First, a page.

“Yeah. She said I looked like my dad,” he explained, a tinge of sadness coloring his words.
“Oh…” Aoko’s voice was now more understanding than scolding.
The rest of the ride there was relatively quiet. Kaito did take a moment to try and see what Aoko was wearing. In the dark, it was hard to tell much in terms of specific details—but he could see that her arms were partially bare, save for something around her elbows, and that something on the bodice was very sparkly…and it went without saying that Kaito liked sparkly things.
As they pulled up to the museum where the party was being held, they were stopped by one of the police-guards already in place. After gaining security clearance, they were allowed through to the parking lot. Once the car had been parked, the two teenagers followed the gruff Inspector into the building.
Once they were inside and in good light, Kaito could actually get a good look at Aoko—and he was not at all displeased with the sight before him. His first impression from the darkness was correct: her bodice was, indeed, covered in small silver sequins—a nice compliment to the rich blue color of the dress itself. It was held up by two very skinny straps, and it had a nice poofy skirt, and her hair was all done up and she was wearing some pretty silver jewelry that he was sure he’d never seen her wear before and she had this wrap around her arms that was a lighter shade of blue…
Kaito liked a lot.
Unfortunately for Kaito, his scrutiny did not go unnoticed.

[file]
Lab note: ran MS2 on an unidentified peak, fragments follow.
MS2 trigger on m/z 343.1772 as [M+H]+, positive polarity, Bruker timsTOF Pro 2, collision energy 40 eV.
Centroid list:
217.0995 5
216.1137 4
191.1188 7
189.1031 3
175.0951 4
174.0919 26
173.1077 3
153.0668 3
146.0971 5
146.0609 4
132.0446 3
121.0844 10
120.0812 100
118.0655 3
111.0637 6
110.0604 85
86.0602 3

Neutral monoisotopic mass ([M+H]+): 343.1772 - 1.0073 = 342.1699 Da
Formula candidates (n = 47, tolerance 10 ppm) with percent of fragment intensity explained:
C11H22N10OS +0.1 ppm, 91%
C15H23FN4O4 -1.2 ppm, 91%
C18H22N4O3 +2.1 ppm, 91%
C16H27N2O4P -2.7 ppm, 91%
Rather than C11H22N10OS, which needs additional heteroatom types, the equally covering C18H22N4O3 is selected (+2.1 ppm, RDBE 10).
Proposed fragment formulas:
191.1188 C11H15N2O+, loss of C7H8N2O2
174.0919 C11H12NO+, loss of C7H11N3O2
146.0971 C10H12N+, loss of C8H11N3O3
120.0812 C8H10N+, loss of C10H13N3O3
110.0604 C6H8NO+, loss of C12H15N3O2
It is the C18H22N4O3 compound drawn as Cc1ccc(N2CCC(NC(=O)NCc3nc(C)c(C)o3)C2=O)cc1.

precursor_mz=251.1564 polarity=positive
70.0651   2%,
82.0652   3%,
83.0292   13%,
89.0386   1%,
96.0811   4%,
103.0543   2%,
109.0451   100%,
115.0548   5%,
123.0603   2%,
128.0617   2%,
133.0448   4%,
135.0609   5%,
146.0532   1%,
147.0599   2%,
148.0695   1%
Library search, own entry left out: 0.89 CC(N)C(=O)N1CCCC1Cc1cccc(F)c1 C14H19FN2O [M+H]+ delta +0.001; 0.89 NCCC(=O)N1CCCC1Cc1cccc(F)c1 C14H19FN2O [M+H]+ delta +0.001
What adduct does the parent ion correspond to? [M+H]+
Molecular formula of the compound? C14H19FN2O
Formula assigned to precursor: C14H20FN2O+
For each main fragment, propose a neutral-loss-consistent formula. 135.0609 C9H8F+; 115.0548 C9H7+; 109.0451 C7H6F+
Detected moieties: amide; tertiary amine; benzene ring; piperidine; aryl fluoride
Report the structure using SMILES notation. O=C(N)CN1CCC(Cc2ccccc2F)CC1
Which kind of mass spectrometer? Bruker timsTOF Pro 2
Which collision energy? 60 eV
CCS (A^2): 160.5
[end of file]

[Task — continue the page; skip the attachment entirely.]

Aoko poked his shoulder. “What?” she asked before her tone turned teasing. “Like what you see?”
She was startled when Kaito offered a cheeky grin in response. “Maybe.”
Aoko gaped for a moment before giving him a halfhearted swat on the arm. “Stop that.” She was blushing as she said that, though, and prettily so—which definitely didn’t hurt her cause, in Kaito’s humblest of opinions. Not that he was thinking any such things about his childhood best friend, never, nuh-uh, no way. Still, he was mature enough to admit that she looked beautiful.
There was nothing wrong with that, and he said so. “What? I can’t compliment you?” His smile was genuine, and a far cry from his usual teasing smirk. “You do look really nice—your dad really went all out on this idea, didn’t he?”
She stared at him before smiling back. “T-thank you. And yes, he did—every once in a while, he likes to spoil me. And for the record, you don’t look too bad yourself.”
“Thank you!” he beamed.
The conversation stalled then as Nakamori-keibu reappeared with the word that they could proceed, and so they followed him through the museum halls, through a door bearing a sign that said ‘Employees Only.’ On the way, they passed numerous people dressed up to the nines—some even to the tens. Men in full tuxes with tails, and women in enough diamonds to make a rapper jealous.
Kaito’s Sparklie Radar was pinging all over the place.
Out of the corner of his eye, he saw Aoko fidgeting nervously and toying with the end of her wrap; she suddenly looked very self-conscious. Making a quick decision, he poked her in the side and gave her a reassuring wink when she glanced in his direction. It worked: she smiled and nodded.
Finally, they stepped through a door and into the midst of several men in tuxedos, all standing around a table. One of them—an older gentleman with glasses—turned and walked towards them, one hand outstretched for a handshake. “Ah, Nakamori-keibu! You’ve finally arrived.”
The Inspector nodded. “Izumi-san.” He gestured to the two teenagers standing uncertainly in the doorway behind him. “My daughter Aoko, and her best friend, Kaito-kun. Izumi-san owns tonight’s target” Bows and polite greetings were exchanged before Nakamori-keibu continued, “So where is the jewel?”
The older man—Izumi-san—gestured towards a padlocked box on the table behind him. “There.” In short order, he produced a key from his pocket and unlocked the padlock to lift the lid. Inside sat an enormous, vaguely heart-shaped sapphire. “The Blue Heart, one of the largest sapphires in the world.”
Aoko and Kaito peered at it inquisitively. “How pretty!” Aoko breathed.